From puking babies to philosophical pigs, today we take a look at 5 poems for the English language classroom. Poems can be a great resource for both the teacher and the learner. Not only are they an ideal way to practise the stress and intonation patterns of the language, they also lend themselves to a whole range of accompanying activities, from predicting the content to discussing how they make the reader feel, or even, with younger learners, illustrating different scenes.
5 poems for the English language classroom:
With higher levels, you might want to introduce your learners to some lines by the most celebrated poet of all, William Shakespeare. Although his 400 year-old English can often be intimidating, especially as it was never written to be read on the page but rather heard in the theatre, there are still many accessible passages, even for English learners. Continue reading →
If you’re looking for somewhere to study English in the UK this July or August, why not look a bit further afield than London? England might not be well-known for its beaches, but the country actually boasts some amazing coastal scenery.
Here are 5 English beach towns for studying English in this summer.
St Ives. Image by Chris Downer, licensed under CC 2.2.
Boasting not one but four sandy beaches, the seaside resort of St Ives on the Atlantic Coast of Cornwall draws not only tourists from around the country and English students from around the world, but also surfers, windsurfers and water-skiers, making it ideal for anyone who wants to divide their time between the classroom and the sea.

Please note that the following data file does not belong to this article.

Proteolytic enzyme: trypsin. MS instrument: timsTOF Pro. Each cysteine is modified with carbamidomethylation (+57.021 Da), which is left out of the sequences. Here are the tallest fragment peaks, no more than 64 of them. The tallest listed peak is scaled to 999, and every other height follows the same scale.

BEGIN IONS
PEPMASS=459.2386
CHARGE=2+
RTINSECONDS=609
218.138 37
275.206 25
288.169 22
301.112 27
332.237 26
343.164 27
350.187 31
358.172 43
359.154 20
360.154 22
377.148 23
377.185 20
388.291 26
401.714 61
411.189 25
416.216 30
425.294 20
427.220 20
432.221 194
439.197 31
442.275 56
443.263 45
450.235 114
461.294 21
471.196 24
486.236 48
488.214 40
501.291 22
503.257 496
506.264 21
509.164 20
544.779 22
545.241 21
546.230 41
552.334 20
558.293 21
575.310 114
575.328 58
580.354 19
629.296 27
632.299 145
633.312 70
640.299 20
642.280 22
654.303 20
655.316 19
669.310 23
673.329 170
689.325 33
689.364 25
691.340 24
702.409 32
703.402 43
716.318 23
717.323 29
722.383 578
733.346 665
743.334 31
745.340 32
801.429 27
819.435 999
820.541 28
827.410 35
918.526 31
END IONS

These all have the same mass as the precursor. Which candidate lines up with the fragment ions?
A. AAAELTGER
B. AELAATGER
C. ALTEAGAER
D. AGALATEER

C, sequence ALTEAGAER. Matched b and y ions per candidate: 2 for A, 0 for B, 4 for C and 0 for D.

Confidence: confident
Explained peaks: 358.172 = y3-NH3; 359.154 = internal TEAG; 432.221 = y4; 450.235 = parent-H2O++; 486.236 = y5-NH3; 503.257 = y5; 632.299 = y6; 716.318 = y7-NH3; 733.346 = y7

There’s no path to fluency in a second language that does not involve making lots and lots of mistakes, but as a teacher it’s worth knowing why your students might be making some of the same ones over and over. Here are 10 common errors Spanish learners of English tend to make.
Given that Spanish su, as in su libro can mean both ‘his book’ and ‘her book’, depending on the context, and that all Spanish nouns have either feminine or masculine gender, it’s little wonder that Spanish speakers often mix up his and her. Combined with a tendency to mix up he and she as well, this can lead to some very confusing anecdotes being told, in which you’re not sure if it’s men, women or both being talked about. It’s worth drilling the difference again and again. Continue reading →
Following our visits to Zaragoza and Valencia last week for the Pearson Evens for English Teachers, Elena Merino and I would like to share our presentations with you as promised.
We hope these ELT Ideas for Secondary Teachers come in handy, and we certainly appreciate the thoughtful participation of all of those attending. Your comments helped us to come up with a few new ideas as well! Continue reading →
How can we get our teenage students to communicate in English? Is there any way in which we can motivate them to speak?
This week I will be presenting a talk for our Pearson Events for English teachers called “Secondary Students can communicate in English” which aims to present practical examples, including ICT and other traditional interactive tasks that teachers will be able to put into practice right away. Based on Next Move 3rd Edition for secondary education, a course ready for the 21st century students, I will look into different ways of exploiting speaking exercises in a fun and creative way. Continue reading →